Professional photographer Gary Hart gives you these 6 great tips on how to use selective focus for landscape images.
When we think of selective focus and a shallow depth of field, we often first think of portrait or wedding photography. However, selective focus can be used to make beautiful landscape photography – out-of-the-ordinary images that are just as gorgeous as the more traditional ones.
Managing Depth of Field
The anchor of a creative selective focus image is a tack-sharp subject. The subject’s background blur ranges from soft, but easily recognizable to impossible to distinguish color, lines or shapes. Where your image’s background blur falls on this continuum is your choice.
Your depth of field will be shallower and your background more blurred:
• the closer your focus point
• the longer your focal length
• the larger your aperture
Which and how many of these variables you employ are determined by your creative vision.
Because depth of field shrinks with focus distance and focal length, macro and telephoto lenses are great for limiting it. But any lens, at any focal length, when focused near its closest focus distance, can soften the background. For example, I have great fun filling my frame with a single flower or leaf by focusing a wide-angle lens just inches away, and while it’s difficult to blur a background beyond recognition with a wide-angle lens, you can soften it enough that the sharpness of your subject stands out boldly in contrast. You can further reduce your depth of field, regardless of the lens (without breaking the bank), with an extension tube.
There are camera considerations, as well. A DSLR viewfinder won’t display your scene’s depth by default. If you’re not using your DSLR’s widest aperture, you must use its depth-of-field preview button to see the depth as it will be recorded, but the darkened view can make it difficult to see.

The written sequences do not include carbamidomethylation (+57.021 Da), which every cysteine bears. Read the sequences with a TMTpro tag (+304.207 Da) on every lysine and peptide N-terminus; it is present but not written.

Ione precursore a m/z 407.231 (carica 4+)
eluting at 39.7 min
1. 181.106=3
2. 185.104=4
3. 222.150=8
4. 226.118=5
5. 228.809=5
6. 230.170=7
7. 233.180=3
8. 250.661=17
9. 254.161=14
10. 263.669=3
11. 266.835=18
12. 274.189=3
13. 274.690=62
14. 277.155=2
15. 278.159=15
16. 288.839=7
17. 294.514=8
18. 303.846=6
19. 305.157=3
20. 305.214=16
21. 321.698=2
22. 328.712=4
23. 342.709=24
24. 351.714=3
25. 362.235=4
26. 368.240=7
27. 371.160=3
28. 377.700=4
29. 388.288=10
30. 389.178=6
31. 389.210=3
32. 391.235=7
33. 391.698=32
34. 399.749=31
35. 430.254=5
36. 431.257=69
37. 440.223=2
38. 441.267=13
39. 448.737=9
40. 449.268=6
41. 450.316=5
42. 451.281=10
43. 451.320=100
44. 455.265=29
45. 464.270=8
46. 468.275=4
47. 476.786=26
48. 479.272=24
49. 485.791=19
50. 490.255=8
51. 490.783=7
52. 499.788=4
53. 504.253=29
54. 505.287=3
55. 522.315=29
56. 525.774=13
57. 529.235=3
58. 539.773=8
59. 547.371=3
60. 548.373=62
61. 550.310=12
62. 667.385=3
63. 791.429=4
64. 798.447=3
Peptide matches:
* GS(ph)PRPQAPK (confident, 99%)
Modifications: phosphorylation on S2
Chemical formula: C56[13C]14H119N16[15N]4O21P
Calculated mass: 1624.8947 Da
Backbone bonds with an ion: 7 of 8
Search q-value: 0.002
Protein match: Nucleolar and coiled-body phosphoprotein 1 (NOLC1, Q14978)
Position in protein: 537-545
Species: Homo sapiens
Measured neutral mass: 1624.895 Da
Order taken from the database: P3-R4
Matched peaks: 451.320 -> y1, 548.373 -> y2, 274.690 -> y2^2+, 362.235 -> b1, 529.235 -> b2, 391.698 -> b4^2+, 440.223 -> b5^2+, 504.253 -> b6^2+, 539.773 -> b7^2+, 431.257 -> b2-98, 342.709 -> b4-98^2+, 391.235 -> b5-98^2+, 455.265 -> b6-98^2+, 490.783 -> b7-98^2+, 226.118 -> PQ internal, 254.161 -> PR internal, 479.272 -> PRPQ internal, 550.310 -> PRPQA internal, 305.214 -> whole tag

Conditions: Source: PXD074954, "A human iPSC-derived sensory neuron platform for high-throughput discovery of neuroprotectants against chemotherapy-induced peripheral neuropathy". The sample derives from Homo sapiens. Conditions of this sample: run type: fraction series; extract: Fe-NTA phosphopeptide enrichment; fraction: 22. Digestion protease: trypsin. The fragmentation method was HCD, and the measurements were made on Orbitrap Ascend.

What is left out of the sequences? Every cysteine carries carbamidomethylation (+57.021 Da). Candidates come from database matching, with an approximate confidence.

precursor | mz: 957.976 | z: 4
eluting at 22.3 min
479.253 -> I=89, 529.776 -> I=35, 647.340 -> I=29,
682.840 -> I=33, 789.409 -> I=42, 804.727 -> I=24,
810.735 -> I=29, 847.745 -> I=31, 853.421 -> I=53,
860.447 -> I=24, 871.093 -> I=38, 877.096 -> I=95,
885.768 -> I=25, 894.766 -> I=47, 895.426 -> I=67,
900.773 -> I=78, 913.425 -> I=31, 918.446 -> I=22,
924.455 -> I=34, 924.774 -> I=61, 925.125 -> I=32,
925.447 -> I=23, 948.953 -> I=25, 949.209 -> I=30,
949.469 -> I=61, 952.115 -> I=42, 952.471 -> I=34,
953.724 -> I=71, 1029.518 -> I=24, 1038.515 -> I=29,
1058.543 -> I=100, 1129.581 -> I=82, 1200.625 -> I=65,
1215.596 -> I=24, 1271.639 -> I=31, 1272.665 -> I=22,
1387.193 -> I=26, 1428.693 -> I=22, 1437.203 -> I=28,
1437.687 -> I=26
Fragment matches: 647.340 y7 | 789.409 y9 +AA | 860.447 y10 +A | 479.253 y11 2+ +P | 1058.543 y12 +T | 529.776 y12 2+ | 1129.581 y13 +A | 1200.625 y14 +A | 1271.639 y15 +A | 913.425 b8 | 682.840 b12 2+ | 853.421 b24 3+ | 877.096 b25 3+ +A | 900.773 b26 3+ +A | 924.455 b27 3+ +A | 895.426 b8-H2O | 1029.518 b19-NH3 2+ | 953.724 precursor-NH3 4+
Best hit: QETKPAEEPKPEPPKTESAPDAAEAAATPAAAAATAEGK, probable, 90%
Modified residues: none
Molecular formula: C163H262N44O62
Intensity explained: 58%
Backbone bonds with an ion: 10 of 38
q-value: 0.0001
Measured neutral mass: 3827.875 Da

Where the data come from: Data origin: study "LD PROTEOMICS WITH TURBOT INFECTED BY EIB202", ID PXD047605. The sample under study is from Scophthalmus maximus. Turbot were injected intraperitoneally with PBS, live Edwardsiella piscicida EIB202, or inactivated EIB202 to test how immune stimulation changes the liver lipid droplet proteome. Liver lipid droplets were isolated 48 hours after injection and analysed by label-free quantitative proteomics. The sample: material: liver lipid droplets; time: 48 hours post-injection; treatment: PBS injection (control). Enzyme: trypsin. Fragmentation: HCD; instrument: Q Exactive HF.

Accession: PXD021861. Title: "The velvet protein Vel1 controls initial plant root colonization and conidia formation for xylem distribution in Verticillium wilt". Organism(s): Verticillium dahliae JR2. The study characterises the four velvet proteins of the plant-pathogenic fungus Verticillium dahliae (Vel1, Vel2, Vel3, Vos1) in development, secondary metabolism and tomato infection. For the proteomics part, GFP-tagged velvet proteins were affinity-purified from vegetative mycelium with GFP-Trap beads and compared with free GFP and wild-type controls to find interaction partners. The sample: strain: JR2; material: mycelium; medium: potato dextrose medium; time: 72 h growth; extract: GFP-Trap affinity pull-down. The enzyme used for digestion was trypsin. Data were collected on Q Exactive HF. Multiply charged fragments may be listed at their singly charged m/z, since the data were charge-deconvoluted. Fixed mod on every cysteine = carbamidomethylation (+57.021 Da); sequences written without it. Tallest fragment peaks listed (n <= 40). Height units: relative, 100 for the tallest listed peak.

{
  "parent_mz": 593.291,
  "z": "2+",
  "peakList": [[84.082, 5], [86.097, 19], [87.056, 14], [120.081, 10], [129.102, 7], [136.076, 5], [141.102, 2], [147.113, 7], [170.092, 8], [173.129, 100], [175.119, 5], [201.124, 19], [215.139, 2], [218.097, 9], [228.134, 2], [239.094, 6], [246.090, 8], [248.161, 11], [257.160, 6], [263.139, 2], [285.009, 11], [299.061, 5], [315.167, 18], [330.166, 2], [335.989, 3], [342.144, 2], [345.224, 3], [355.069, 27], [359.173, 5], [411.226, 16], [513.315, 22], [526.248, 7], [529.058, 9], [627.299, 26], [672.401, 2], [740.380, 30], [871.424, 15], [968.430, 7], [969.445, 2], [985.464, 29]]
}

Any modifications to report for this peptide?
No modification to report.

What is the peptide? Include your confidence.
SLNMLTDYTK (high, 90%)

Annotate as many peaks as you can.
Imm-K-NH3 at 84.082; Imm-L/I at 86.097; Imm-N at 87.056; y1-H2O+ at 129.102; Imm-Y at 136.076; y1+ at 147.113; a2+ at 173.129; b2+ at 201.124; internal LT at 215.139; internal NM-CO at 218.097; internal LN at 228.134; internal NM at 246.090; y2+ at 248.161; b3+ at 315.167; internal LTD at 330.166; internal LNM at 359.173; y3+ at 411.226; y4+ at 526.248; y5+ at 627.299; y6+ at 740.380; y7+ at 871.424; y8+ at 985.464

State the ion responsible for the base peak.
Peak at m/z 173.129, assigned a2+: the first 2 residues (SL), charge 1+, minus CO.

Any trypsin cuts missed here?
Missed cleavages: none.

One solution is your live-view screen, which will show you the scene as it will be photographed, but LCDs can be washed out and difficult to view in bright sunlight. While I used DSLRs for my creative selective focus images for years, and certainly valued the addition of live view, I’ve come to appreciate how well my mirrorless camera’s (electronic) viewfinder shows my image exactly as my camera will capture it, without being affected by ambient light.
Don’t Forget the Tripod
Let’s not overlook the importance of a solid tripod. In general, the thinner the area of sharpness in an image, the more essential it is to nail the focus point. Even if you’re shooting at shutter speeds fast enough to eliminate camera shake, the unavoidable micro-millimeter shifts possible while handholding can shift the focus point enough to make the difference between a brilliant success and an absolute failure.
Choosing the Foreground/Background Combination
Composing a creative selective focus image usually starts with finding a foreground subject on which to focus, then positioning your camera so your subject stands out against a complementary background. Of course, you can do this in reverse, too—if you see a background you think would look great blurred, find a foreground subject that would stand out against that background.
Stick to the Subject
As the anchor of your frame, it’s generally best if your subject possesses an inherent appeal that you can further emphasize with your composition. For example, a poppy probably (but not necessarily) will work better than a dandelion.
A strong foreground subject can appear even more striking when juxtaposed against a homogenous dark or complementary-colored background. On the other hand, when I want a background with soft, but distinct detail, I look for things like parallel tree trunks, splashes of sunlit leaves or flowers in an otherwise shaded forest, pinpoint jewels of daylight shining through the trees, flowers or leaves that blur to color and soft shapes, or sunlight sparkling on water. Most scenes offer an array of options.
Source: Outdoor Photographer